Rock musicians are not ordinarily known to be as cloistered as cartoonists, but by the same token, there's an eccentric breed of Brit gentleman farmer with a sod-lined shed out back housing state of the art recording equipment. Any self-respecting profiler could tell you without looking that there's a stack of comics stashed in there, behind the canned preserves. According to Song Stories, Partridge has a "passion for comics, books, and toys, both American and English... (and) a love of mechanics of theatre, music hall, circus, and the traditions of English entertainment." 

So, Partridge and Moulding are essentially shut-ins, outwardly staid yet happy to subvert mid-life behavioral codes with that immature elasticity of mind common among book-worms everywhere. To paraphrase another grand old anti-rock star, Robert Fripp of King Crimson, "Me in an armchair and a book is a party. With a cup of coffee, it's an orgy." 

XTC Song Stories is liberally sprinkled with drawing and comics pages which were used as points of departure for the song lyrics, as jacket design doodles or as proposed storyboards for proposed videos. There were used as thumbnails to convey vague notions and abstract concepts to the official producers and designers. Most of these graphics were rendered unrecognizable by the time the product hit the shelves. But, seeing a rudimentary draft of the design for a familiar finished album graphic -- one which has since taken on an associated aural dimension -- reinforces the sense of the synchronicity of sound and vision.  

Here, graphics provide form and focus for a working autodidact. It becomes clear that Partridge's pictorial sequences are an exercise for the instinctive, musical notation-impaired, composer; a solid structure over which to free-associate. A roughly comparative example from the comics world would be R. Crumb's sketchbook drawings, some of which seem to dance to their own mute soundtrack. There's a difference in outcome in that the Crumb work exists for itself, while Partridge's drawings augment his songwriting efforts. The pop/rock aesthetic allows a musician freedom to devise his own systems; that's also the case for the more adventuresome comics creators. My sense is that Partridge's drawings -- sketches, idea fragments and comics -- help shape not only the lyric imagery, but also strive to establish the overall ambience of a song.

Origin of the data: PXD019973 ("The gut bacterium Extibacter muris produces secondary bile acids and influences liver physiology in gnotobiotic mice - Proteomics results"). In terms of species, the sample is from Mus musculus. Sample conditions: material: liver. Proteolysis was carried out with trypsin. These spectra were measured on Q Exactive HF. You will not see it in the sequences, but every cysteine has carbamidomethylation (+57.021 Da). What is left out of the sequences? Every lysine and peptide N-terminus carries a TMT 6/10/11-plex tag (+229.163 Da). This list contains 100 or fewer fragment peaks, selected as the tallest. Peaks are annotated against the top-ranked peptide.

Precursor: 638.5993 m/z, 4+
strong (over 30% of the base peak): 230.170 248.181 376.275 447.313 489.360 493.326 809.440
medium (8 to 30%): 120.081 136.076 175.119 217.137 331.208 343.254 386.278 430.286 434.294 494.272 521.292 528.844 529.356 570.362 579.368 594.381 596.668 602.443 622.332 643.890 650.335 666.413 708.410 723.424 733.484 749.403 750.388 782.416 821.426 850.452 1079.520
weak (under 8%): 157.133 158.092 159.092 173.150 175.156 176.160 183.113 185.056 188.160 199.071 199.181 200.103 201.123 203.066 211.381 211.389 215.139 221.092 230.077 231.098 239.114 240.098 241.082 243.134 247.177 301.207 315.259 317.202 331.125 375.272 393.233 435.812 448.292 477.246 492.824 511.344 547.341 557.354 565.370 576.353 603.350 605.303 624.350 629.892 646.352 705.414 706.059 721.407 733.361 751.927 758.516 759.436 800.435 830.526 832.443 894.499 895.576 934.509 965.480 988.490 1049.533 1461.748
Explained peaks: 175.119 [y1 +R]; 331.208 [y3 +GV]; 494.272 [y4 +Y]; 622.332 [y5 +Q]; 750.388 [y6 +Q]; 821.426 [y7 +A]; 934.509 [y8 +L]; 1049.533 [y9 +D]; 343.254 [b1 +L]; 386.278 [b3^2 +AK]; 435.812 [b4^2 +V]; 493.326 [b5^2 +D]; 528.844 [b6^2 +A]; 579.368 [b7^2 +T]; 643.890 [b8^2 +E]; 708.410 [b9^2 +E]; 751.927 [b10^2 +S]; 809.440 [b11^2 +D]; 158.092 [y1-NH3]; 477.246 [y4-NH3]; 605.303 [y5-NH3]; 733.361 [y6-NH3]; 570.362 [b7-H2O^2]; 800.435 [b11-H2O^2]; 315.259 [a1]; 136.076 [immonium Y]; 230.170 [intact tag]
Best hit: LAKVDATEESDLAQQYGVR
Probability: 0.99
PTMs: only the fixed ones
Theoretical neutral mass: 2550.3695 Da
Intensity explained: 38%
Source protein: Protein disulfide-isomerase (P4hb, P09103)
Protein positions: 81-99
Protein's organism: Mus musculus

As for the lyrics in the XTC songbook, I don't have to even bother stretching the point to categorize the overt comic references. They simply are. I know from personal experience how Partridge and Moulding must relate to the empirical world in brackets set forth by Ditko and Kirby; a mindset within which a serious comics fan cross-references all things.  

In the 1982 release, English Settlement, the song "Melt the Guns" was instigated by a "Steve Ditko sci-fi comic strip about a man who is considered contaminated because he carries a gun." In the finest punk soapbox manner, the vocals dissolve into semi-coherent scatting: mostly Yoda-speak, with some lesser declamations thrown in. Neville Farmer writes, "The Justice League of America, mentioned in this rant, is a comic book and the writers were so pleased with the mention that they actually gave Andy a cameo role in one issue, at the controls of a space ship." 

The pattern was already well in place by XTC's first album, 1978's White Music, which opens with "Science Friction," a "rapid, catchy...piece of pop gibberish, apparently about pacifying invading aliens, a side effect of Andy's (affection) for comic books." The XTC invented, vigilante character Scissor Man ("snipping, snipping, snipping, he's the Scissor Man, puts an end to evil-doers games...") was derived from the Victorian scary tale Struwwel Peter, a book which warned children about the ghastly consequences of lapses in personal hygiene. In a similar vein, Colin Moulding's tune "Officer Blue" appears to have been inspired by Judge Dredd, though it's actually about the "policemen who would pop up in Yellow Submarine," combined with the beat cops Moulding would encounter after an all-nighter, bleary and paranoid that they might regard him as suspicious. Then there's the throwaway riff "Strange Tales," which Farmer says is "merely a play on words based around Andy and Colin's love of the American Strange Tales comics." Unfortunately, it remains for someone else to write the definitive song invoking Dr. Strange's mumbo-jumbo -- the All-Seeing Eye of Agamotto, and Hoary Hosts of Hoggoth -- as well as the high-tech he-man intrigues of Nick Fury.